Extreme Cold Weather in Texas Will Test State’s Power Grid

Millions of Texans woke to wickedly cold air on Tuesday, hoping that the state’s power grid, which failed spectacularly during a deep freeze in 2021, would hold up this time.

The early hours of the day were expected to pose a crucial test for the power supply. Wind chills fell below zero in cities like Austin, Dallas and San Antonio as many businesses were reopening after the long holiday weekend for Martin Luther King’s Birthday.

The operator of the state’s grid, the Electric Reliability Council of Texas, asked Texans to limit energy use between 6 a.m. and 9 a.m. on Tuesday. As of 7:30 a.m. in Texas, the grid appeared to be handling demand, and only about 32,000 of the state’s more than 13 million customers were without service, according to Poweroutage.us, which track utilities.

The council had said that its call for conservation “does not indicate ERCOT is experiencing emergency conditions at this time,” adding that the request was a “widely used industry tool that can help lower demand for a specific period of peak demand time.”

Brutal winter weather in February 2021 caused Texas’ electricity grid to fail, with millions of people losing power for days. The failure contributed to the deaths of more than 240 people.

Officials in Texas have taken steps to prevent such critical infrastructure from failing again when demand increases during the cold. Since 2021, the state has expanded the amount of solar power on the grid, in addition to large amounts of wind energy.

Even as officials project confidence in the bolstered electrical grid, ERCOT is not ruling out the possibility of rolling blackouts, in which electricity is shut off to certain areas at a time and then restored. This emergency measure is meant to avoid demand overwhelming the grid and leading to widespread, prolonged outages.

Winter mornings are particularly taxing on the grid. Temperatures are near their lowest; the wind, driving the electrical turbines, is often quiet; and the sun, powering the solar panels, is not strong enough.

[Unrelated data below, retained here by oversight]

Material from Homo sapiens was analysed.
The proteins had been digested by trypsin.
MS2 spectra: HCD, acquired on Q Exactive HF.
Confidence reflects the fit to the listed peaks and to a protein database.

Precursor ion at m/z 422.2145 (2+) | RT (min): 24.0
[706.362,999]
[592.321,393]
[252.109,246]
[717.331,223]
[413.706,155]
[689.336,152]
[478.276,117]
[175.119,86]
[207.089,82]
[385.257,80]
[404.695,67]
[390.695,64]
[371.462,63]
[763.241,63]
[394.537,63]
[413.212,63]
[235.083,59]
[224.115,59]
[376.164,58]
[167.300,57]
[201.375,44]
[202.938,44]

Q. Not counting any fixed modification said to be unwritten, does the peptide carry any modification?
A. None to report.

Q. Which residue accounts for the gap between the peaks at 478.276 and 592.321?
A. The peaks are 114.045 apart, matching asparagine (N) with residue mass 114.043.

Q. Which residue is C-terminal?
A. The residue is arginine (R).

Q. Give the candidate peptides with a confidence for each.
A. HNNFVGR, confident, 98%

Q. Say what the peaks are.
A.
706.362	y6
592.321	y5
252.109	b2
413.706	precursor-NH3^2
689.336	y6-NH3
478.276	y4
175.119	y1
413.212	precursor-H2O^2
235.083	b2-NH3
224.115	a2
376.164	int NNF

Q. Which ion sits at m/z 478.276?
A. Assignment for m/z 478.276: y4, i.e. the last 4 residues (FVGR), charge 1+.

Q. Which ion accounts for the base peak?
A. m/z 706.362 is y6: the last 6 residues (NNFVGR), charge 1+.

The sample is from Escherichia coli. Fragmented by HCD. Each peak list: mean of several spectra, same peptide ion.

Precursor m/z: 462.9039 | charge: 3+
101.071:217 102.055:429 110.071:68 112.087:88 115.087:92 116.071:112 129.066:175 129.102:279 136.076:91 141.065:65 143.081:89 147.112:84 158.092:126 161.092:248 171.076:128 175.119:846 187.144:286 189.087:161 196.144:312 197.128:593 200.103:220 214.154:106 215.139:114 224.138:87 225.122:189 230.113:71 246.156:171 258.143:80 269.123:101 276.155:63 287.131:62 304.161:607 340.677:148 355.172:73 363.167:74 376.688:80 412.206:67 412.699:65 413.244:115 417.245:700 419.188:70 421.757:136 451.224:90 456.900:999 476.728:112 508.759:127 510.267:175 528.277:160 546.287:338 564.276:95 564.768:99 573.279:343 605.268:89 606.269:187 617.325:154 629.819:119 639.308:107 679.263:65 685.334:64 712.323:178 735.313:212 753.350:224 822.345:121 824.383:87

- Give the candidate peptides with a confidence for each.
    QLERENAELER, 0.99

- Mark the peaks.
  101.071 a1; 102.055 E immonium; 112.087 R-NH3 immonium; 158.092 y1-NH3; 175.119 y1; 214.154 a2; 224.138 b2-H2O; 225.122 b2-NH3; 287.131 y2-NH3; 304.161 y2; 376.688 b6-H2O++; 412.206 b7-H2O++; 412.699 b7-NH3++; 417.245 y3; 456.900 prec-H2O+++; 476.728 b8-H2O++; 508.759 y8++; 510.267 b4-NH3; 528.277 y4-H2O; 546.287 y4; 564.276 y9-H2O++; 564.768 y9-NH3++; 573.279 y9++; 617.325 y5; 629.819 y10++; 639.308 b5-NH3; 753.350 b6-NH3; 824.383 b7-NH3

Several Texas mayors implored residents to take precautions in the extreme cold. In Austin, warming shelters were slated to remain in operation through Tuesday morning after housing 400 people overnight, many of them vulnerable homeless people at risk of hypothermia.

“It is very, very cold,” Mayor Kirk Watson of Austin said on Monday.

Classes were canceled for Tuesday in some populous school districts and on some big college campuses, such as Texas A&M, which could reduce expected electricity demand.

Highways in Dallas were clear before sunrise Tuesday, despite worries from officials there that wet roads could refreeze. Some water-main breaks were reported in Dallas and Fort Worth, and the region’s two largest school districts announced closings on Tuesday because of the potential for ice on the streets and dangerous temperatures for children waiting for the bus. Many other school districts were open.

At 6 a.m., the temperature at Dallas Fort Worth International Airport was 13 degrees, with a windchill reading of minus 5.

So far, the Texas power grid has withstood the latest deep freeze. ERCOT said there were no power disruptions on Monday morning, when electricity use surpassed a previous record of peak winter demand that was set during the cold snap of December 2022. But Tuesday’s strain could be greater.

A forecast by ERCOT estimated that if temperatures in January fell as low as they did in December 2022, there would be about a 1-in-6 chance of rolling blackouts occurring around 8 a.m.

While a lot of attention is focused on Texas, it is far from the only place hoping that crucial utility infrastructure doesn’t fail under the strain of the cold weather.

In 2021, while millions of Texans found themselves without electricity, many people in the Mississippi capital, Jackson, were without water for weeks. And on Christmas in 2022, tens of thousand of people in Jackson did not have running water because the system’s pipes could not withstand the subfreezing temperatures.

One of Jackson’s water plants was built in 1914 and some of the city’s water issues stem from the age the city’s infrastructure. As freezing temperatures become more frequent in the South, infrastructure that wasn’t built for such cold has been vulnerable.

“We’ve made a lot of improvements in facilities that were never built for cold weather,” said Ted Henifin, the interim manager of the city’s drinking water system. “We’re feeling good about where we are.”

David Montgomery contributed reporting from Austin, Texas, and Mary Beth Gahan contributed from Dallas.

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